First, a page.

And for the man sitting around doing nothing except day remembering the old days it all sounds and feels as if somehow the world has passed us by and we maybe never got fully involved…

Last night the wind was whisperin’, I was trying to make out what it was
Last night the wind was whisperin’ somethin’—I was trying to make out what it was
I tell myself something’s comin’
But it never does

In the end the singer’s contemplation of his past seems to end with a day dream of him becoming the Messiah…

I’m gonna spare the defeated—I’m gonna speak to the crowd
I’m gonna spare the defeated, boys, I’m going to speak to the crowd
I am goin’ to teach peace to the conquered
I’m gonna tame the proud

But somehow amazingly in the midst of all this, he’s still got his lady.  She needs him and he needs her, even if everything else in life has fallen apart.

Well the leaves are rustlin’ in the wood—things are fallin’ off of the shelf
Leaves are rustlin’ in the wood—things are fallin’ off the shelf
You gonna need my help, sweetheart
You can’t make love all by yourself

It is a great fun blues to play with your pals.  That doesn’t make it a great song, but it of its type it is a very good song, and doesn’t deserve the sort of put down with errors that Heylin offers.  If in years to come when Bob is but a memory, they want a blues song to encapsulate Bob’s compositions in the genre, Bob’s everyday compositions that he so loved to play on tour, his one certainly does the trick.

What is on the site

1: Over 390 reviews of Dylan songs.  There is an index to these in alphabetical order below on this page, and an index to the songs in the order they were written in the Chronology Pages.

2: The Chronology.  We’ve taken all the songs we can find recordings of and put them in the order they were written (as far as possible) not in the order they appeared on albums.  The chronology is more or less complete and is now linked to all the reviews on the site.  We have also recently started to produce overviews of Dylan’s work year by year.     The index to the chronologies is here.

3: Bob Dylan’s themes.  We publish a wide range of articles about Bob Dylan and his compositions.  There is an index here.

4:   The Discussion Group    We now have a discussion group “Untold Dylan” on Facebook.  Just type the phrase “Untold Dylan” in, on your Facebook page or follow this link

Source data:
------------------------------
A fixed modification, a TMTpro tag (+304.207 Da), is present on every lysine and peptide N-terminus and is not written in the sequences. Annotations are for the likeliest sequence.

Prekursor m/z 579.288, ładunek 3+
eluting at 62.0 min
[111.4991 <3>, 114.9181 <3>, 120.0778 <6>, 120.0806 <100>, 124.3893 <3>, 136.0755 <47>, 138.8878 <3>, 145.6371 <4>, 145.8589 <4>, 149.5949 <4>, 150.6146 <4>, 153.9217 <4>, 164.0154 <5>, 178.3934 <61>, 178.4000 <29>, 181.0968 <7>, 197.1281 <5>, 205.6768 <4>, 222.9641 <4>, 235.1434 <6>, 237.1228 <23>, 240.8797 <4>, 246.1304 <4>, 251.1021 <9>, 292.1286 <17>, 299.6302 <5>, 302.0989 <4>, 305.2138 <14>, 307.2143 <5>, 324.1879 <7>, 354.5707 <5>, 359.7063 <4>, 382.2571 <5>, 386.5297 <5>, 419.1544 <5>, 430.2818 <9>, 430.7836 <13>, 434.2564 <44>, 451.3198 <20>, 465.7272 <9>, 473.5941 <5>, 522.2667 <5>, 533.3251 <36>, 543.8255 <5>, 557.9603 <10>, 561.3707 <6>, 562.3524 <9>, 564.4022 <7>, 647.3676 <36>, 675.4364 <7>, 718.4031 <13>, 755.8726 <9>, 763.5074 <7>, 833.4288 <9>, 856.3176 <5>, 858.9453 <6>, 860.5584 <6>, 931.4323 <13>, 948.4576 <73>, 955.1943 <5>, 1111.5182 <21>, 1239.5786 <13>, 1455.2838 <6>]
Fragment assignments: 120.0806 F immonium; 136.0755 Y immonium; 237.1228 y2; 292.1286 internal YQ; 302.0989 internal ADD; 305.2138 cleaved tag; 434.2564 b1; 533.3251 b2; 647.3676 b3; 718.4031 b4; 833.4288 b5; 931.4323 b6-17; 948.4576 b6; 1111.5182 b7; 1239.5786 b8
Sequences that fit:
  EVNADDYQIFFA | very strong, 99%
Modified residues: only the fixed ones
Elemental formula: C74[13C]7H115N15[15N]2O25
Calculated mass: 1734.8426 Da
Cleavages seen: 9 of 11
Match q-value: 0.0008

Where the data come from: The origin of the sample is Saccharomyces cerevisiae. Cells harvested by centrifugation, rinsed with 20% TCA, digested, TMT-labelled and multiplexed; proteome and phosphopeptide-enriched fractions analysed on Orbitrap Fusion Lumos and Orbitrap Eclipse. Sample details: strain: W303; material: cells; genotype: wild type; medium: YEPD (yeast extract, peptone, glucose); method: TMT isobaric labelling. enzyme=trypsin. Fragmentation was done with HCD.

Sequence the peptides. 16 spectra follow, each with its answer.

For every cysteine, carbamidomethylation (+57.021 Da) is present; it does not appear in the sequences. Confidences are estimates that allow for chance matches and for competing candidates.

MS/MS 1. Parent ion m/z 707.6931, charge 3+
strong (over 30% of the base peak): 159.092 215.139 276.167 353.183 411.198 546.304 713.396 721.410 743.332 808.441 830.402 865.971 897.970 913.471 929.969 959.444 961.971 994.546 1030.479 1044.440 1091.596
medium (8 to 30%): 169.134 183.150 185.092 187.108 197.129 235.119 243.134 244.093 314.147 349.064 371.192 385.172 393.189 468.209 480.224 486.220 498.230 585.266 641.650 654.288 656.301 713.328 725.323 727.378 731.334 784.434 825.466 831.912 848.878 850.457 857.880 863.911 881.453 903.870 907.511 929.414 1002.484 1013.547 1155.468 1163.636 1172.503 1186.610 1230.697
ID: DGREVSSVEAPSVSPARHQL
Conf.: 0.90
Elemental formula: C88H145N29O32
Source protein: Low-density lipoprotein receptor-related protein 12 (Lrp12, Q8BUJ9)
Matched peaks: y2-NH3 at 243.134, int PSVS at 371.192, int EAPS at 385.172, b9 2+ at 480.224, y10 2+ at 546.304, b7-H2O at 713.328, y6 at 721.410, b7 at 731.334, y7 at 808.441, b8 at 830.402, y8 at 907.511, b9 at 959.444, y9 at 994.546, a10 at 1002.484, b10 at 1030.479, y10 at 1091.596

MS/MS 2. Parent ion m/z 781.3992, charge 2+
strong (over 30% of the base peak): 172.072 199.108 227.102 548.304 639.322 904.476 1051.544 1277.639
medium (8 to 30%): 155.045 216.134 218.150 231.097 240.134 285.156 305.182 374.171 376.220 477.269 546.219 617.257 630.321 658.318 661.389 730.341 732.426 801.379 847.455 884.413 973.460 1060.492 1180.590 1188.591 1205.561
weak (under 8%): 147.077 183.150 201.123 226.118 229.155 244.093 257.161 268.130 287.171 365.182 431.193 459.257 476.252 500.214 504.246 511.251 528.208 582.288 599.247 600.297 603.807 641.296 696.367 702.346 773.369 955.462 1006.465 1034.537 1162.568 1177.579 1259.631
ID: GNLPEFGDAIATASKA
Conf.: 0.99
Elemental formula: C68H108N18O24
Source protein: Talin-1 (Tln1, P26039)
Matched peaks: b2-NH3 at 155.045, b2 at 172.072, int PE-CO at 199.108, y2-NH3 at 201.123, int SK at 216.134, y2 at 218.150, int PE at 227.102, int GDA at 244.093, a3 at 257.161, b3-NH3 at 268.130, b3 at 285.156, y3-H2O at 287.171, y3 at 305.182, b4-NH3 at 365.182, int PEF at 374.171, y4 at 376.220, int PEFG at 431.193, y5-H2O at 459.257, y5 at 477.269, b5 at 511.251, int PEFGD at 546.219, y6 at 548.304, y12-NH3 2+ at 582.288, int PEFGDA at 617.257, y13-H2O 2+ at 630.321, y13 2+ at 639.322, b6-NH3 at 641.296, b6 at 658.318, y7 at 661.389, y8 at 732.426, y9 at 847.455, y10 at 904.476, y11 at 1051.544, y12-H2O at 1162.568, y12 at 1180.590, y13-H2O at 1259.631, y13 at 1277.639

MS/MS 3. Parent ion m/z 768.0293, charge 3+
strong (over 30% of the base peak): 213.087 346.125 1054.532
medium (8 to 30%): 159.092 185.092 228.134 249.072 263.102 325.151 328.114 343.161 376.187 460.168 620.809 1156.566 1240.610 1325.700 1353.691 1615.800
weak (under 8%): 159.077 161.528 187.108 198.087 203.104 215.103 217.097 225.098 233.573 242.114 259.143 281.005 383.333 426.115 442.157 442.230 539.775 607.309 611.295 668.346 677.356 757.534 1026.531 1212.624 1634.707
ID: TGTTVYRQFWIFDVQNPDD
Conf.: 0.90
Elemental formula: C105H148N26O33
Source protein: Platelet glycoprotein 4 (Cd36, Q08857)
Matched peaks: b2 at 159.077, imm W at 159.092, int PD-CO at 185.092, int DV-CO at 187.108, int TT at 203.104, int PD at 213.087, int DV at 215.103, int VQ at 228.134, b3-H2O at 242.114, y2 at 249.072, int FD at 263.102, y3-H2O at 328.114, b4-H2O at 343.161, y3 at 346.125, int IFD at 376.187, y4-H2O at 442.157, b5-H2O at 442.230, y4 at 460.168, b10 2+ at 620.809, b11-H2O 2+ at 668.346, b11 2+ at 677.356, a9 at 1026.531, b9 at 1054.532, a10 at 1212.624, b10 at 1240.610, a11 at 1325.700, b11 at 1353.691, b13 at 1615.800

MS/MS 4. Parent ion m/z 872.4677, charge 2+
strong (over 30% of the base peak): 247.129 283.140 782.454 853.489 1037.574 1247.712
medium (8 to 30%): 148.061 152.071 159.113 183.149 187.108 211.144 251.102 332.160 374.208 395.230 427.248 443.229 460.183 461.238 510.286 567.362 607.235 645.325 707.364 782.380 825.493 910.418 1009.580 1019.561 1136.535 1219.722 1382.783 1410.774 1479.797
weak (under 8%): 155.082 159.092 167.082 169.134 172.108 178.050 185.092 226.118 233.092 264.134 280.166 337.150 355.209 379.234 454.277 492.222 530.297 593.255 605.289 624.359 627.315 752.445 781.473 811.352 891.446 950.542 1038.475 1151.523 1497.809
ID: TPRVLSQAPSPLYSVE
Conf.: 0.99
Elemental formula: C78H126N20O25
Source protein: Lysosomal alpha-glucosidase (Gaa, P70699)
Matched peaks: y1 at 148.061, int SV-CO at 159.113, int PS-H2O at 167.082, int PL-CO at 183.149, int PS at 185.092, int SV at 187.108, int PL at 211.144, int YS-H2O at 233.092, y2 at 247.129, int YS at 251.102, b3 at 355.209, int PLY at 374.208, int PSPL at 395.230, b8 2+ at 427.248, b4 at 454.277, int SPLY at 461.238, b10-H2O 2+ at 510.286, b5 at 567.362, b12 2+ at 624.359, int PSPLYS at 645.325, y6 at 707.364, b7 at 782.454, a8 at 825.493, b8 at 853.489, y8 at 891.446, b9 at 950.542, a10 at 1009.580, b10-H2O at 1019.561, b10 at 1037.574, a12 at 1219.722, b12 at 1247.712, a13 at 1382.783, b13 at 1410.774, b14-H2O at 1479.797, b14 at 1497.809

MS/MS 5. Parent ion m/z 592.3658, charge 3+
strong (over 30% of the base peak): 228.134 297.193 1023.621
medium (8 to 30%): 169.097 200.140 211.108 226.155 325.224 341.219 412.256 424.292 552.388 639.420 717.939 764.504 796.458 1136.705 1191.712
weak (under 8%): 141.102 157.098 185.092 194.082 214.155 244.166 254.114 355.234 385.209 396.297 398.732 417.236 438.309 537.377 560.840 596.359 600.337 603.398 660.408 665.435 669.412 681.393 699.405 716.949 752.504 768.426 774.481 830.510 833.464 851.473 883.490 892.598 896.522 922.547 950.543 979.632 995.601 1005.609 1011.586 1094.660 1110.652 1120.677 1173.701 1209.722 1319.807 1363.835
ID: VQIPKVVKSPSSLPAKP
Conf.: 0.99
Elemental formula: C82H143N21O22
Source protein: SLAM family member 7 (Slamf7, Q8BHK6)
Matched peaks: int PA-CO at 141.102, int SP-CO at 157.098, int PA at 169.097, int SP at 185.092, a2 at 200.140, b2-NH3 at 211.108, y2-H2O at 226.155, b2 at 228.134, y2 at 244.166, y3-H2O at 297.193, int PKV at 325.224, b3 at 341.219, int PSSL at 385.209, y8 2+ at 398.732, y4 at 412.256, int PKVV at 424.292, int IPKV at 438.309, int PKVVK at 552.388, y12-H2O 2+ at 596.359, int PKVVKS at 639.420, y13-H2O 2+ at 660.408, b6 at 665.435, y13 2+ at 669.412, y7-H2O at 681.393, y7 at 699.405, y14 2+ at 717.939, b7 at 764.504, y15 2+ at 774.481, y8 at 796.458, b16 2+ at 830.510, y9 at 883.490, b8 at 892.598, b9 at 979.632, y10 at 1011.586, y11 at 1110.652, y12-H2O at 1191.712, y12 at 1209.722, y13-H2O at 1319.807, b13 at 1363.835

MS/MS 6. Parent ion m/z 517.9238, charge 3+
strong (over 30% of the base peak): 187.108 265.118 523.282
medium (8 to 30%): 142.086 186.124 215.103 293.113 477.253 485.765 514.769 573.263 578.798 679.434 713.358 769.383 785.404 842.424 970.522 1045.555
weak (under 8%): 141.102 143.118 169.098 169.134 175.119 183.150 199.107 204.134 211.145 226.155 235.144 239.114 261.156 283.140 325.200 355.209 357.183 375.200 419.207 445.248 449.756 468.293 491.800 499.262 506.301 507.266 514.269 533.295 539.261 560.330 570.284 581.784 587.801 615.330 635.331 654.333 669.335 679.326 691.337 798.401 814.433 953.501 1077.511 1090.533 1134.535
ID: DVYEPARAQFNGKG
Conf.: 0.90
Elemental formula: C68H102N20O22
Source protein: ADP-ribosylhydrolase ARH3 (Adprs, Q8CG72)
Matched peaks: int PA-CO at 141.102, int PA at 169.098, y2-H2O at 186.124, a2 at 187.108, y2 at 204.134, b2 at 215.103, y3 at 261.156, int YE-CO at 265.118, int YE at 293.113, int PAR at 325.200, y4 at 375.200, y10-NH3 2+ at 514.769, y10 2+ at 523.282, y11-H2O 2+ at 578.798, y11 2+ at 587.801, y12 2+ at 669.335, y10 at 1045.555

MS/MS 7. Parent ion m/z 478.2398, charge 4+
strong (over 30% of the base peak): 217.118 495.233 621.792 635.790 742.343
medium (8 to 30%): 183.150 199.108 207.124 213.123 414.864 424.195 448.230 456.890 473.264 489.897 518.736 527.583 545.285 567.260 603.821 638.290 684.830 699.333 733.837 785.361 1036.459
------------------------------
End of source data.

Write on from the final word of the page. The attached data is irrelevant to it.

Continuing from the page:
5:  Bob Dylan’s creativity.   We’re fascinated in taking the study of Dylan’s creative approach further.  The index is in Dylan’s Creativity.

6: You might also like: A classification of Bob Dylan’s songs and partial Index to Dylan’s Best Opening Lines

And please do note   The Bob Dylan Project, which lists every Dylan song in alphabetical order, and has links to licensed recordings and performances by Dylan and by other artists, is starting to link back to our reviews.

 

 

 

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3 Responses to Lonesome Day Blues: the meanings behind the Bob Dylan song

  1. Larry Fyffe says:

    Perhaps….maybe…a bit of Yeats:

    “I went to the hazelwood….
    But something rustled on the floor
    And someone called me by my name”
    (The Song Of The Wandering Aengus)

  2. Larry Fyffe says:

    * went out to…

  3. Kieran says:

    Yeah, you’re right about that Leroy Carr song, the lyrics are nothing like LDB. And the phrase “weather not fit for man nor beast” is surely a common phrase? My mother used to say it all the time. It probably predates Hollywood, let alone WC Fields.

    What I like in this song is that Bob kinda references a couple of songs off Time Out of Mind, just in a small way, including “Million Miles”, but also, he sings that when he left his “long time darlin; she was standin’ in the door”, a neat reversal of his own Standing in the Doorway.

    It’s a great powerful song. The verse where he says, “I’m gonna spare the defeated” is the one which refers to Virgil in such a swaggering manner: “Remember Roman that these will be your arts, to teach the ways of peace to those you conquer, to spare defeated peoples, tame the proud.”

    Pure class, and very much fits easy in a blues song…